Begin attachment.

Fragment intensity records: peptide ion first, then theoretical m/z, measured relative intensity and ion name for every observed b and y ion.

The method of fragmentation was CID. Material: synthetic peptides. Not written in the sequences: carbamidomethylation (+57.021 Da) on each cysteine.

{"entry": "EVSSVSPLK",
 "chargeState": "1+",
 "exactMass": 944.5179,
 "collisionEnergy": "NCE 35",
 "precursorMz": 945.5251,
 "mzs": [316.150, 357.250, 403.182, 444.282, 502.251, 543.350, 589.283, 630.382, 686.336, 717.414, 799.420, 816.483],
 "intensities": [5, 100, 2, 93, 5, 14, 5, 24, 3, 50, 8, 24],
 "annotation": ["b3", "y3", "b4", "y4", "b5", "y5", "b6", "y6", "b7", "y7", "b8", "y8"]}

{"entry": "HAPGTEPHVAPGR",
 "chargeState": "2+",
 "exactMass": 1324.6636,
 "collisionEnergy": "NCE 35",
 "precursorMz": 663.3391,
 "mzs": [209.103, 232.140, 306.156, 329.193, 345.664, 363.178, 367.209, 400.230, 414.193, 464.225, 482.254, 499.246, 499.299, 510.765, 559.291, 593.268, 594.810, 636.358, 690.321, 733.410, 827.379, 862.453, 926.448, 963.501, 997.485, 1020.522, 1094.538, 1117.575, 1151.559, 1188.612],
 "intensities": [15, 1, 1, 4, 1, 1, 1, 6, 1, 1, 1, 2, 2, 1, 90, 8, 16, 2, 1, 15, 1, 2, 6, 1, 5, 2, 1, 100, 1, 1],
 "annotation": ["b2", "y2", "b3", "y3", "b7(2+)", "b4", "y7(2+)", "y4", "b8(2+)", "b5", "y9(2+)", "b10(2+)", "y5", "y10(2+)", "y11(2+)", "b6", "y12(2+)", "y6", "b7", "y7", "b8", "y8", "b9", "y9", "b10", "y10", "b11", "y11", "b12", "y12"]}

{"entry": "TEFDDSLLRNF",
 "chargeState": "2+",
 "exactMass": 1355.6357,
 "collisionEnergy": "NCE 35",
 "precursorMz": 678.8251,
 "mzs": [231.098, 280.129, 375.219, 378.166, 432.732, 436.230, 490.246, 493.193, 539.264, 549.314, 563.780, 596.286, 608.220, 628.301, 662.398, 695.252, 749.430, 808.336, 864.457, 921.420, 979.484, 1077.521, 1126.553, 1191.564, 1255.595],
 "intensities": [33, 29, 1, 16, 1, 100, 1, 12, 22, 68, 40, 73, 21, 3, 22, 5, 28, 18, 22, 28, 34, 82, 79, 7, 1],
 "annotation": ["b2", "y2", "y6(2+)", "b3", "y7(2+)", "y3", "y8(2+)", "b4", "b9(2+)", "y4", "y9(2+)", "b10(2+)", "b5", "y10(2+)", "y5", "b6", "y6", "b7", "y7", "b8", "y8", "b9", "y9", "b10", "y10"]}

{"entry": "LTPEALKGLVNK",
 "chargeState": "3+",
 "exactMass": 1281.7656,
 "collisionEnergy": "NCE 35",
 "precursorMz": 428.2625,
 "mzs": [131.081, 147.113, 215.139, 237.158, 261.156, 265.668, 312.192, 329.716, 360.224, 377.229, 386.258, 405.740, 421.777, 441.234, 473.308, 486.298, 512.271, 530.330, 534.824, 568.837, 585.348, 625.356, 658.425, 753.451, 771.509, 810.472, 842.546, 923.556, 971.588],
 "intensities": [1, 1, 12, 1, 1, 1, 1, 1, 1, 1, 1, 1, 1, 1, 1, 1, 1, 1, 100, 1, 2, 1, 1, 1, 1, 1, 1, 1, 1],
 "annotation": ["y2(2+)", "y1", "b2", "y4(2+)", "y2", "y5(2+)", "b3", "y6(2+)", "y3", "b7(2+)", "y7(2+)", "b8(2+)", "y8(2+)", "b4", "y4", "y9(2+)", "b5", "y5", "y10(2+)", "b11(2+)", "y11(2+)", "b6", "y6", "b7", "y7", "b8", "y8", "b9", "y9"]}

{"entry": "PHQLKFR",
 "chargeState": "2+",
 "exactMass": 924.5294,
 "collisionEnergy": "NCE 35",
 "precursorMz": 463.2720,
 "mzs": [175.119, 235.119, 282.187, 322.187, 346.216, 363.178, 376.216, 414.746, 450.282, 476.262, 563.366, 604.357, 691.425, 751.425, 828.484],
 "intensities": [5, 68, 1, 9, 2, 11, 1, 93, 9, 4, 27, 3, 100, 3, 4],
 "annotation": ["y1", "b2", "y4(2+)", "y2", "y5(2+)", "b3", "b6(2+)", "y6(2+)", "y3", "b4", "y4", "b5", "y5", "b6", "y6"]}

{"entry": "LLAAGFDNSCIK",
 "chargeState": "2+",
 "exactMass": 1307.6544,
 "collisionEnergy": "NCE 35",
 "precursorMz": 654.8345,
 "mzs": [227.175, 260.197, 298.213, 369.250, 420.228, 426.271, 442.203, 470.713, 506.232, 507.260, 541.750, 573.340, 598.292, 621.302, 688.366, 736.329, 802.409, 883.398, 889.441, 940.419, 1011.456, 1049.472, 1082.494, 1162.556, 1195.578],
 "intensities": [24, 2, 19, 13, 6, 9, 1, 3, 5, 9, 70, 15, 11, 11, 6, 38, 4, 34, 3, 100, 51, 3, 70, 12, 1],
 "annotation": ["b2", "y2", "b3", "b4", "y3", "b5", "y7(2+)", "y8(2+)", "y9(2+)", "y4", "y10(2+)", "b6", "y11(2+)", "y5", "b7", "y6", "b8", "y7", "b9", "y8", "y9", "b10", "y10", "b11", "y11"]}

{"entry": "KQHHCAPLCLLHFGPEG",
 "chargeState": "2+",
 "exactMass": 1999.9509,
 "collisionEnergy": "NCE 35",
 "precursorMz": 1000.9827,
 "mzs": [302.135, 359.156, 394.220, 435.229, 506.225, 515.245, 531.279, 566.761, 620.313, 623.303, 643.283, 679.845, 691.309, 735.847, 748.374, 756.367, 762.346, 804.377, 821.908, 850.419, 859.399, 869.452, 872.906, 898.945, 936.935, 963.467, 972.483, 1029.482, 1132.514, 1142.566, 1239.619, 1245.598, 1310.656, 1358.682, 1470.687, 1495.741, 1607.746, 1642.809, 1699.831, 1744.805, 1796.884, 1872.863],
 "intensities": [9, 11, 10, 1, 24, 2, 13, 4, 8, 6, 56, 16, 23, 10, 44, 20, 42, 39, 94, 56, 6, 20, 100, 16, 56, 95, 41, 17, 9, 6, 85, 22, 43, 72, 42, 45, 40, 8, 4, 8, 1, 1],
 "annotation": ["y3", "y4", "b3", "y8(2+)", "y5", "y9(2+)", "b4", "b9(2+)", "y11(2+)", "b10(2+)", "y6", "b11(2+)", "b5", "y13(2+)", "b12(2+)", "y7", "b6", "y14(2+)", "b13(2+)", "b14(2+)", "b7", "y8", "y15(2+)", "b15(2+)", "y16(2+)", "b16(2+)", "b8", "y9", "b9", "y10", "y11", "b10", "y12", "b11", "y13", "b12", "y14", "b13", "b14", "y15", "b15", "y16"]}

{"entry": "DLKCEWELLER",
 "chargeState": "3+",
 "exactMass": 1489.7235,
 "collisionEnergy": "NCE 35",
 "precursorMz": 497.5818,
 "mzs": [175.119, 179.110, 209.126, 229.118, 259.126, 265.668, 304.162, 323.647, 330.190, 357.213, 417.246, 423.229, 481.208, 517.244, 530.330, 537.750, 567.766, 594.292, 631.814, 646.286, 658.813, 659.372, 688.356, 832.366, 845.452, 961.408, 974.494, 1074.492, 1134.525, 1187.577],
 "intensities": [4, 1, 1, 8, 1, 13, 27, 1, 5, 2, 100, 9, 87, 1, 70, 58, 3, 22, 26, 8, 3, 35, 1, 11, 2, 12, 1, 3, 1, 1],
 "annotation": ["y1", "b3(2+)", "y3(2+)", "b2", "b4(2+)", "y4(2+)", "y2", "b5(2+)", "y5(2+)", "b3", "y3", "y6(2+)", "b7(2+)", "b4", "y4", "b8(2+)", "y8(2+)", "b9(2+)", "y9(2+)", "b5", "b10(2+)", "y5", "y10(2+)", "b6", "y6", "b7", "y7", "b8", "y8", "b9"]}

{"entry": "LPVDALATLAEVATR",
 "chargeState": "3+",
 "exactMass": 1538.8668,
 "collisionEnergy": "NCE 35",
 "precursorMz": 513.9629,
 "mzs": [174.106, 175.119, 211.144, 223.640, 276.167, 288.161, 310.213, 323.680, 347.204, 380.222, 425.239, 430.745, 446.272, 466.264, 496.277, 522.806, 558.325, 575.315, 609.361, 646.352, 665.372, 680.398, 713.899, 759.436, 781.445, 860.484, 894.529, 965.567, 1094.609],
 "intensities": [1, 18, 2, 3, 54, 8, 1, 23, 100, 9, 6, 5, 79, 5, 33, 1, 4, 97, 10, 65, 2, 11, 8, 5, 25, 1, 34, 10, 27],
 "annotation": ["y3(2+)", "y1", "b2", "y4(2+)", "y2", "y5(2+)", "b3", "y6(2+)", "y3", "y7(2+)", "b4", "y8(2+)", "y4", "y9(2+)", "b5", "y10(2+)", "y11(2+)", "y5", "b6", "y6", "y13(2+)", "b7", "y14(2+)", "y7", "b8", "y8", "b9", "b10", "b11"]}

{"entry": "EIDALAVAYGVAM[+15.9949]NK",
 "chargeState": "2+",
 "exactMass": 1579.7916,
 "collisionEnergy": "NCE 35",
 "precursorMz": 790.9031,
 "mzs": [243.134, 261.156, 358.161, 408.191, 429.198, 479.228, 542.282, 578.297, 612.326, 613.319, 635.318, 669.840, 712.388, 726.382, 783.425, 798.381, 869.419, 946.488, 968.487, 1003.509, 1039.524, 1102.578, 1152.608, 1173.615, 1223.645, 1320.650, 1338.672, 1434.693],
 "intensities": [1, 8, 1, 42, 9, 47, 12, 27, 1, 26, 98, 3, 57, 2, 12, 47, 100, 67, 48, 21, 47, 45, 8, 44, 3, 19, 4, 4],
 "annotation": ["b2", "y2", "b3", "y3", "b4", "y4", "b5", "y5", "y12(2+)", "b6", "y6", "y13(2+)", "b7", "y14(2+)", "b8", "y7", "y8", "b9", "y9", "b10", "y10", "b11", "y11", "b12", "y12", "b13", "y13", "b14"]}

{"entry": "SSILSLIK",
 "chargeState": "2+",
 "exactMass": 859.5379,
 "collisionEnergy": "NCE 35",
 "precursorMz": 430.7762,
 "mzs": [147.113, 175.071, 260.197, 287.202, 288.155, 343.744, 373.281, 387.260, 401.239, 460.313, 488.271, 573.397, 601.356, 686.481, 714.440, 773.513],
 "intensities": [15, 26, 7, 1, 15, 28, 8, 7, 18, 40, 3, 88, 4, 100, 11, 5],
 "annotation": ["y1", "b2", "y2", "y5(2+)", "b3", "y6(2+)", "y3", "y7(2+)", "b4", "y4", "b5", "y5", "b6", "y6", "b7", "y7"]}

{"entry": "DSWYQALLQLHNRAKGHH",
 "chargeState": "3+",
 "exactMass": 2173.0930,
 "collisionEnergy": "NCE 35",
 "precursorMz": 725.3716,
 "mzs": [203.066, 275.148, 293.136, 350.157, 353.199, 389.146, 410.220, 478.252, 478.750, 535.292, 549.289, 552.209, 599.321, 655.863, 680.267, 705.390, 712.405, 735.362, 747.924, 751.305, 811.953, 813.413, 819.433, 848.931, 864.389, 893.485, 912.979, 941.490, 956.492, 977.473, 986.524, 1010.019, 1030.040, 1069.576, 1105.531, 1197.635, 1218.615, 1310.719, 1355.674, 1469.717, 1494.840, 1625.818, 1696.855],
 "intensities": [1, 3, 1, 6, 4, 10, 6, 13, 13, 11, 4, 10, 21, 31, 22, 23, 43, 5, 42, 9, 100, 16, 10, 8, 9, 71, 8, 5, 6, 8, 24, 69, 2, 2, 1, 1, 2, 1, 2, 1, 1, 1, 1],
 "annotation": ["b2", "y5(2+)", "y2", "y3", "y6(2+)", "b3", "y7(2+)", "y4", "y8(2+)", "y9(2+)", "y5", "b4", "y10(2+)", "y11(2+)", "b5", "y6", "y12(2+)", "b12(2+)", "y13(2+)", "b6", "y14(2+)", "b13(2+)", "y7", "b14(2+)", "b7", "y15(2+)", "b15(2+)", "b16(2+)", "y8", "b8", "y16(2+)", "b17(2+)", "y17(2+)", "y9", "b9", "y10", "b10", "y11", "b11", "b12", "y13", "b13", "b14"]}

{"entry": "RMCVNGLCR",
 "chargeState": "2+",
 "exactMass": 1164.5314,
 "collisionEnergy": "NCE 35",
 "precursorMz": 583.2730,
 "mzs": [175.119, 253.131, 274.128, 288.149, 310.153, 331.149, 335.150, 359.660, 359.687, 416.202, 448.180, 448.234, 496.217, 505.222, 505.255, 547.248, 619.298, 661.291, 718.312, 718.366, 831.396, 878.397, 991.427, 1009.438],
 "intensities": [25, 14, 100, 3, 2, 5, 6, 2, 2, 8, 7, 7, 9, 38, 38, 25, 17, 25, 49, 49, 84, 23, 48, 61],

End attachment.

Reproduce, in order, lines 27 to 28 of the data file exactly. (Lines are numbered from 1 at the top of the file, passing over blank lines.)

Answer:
{"entry": "LTPEALKGLVNK",
 "chargeState": "3+",